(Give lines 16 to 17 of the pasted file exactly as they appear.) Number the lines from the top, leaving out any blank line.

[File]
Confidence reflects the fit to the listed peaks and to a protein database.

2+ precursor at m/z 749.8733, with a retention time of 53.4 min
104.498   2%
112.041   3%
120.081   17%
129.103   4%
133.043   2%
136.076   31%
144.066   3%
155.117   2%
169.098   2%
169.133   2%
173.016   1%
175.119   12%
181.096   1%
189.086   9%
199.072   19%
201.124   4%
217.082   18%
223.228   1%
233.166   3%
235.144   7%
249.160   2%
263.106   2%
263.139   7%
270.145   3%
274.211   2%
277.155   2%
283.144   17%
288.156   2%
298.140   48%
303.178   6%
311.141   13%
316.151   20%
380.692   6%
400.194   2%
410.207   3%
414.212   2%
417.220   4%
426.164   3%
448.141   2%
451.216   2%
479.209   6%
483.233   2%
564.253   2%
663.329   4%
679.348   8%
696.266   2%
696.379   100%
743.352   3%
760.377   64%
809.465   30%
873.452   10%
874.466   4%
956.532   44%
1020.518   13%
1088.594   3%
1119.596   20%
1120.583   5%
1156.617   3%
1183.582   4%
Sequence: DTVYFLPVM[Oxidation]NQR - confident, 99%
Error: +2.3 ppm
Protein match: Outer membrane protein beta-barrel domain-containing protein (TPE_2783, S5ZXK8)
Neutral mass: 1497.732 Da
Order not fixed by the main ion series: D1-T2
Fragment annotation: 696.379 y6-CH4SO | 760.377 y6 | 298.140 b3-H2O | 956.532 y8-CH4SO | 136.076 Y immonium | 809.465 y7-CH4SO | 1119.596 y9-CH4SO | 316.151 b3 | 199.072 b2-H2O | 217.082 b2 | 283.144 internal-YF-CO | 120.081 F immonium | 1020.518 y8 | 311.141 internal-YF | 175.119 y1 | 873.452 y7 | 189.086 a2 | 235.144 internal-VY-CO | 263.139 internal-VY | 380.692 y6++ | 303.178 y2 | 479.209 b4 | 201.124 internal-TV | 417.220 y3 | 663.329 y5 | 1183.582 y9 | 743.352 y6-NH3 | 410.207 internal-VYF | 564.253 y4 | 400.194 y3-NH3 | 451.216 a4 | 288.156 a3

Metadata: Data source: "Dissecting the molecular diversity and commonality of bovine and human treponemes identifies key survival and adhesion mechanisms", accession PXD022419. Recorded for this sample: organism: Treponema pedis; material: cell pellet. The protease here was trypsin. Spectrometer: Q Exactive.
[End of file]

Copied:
189.086   9%
199.072   19%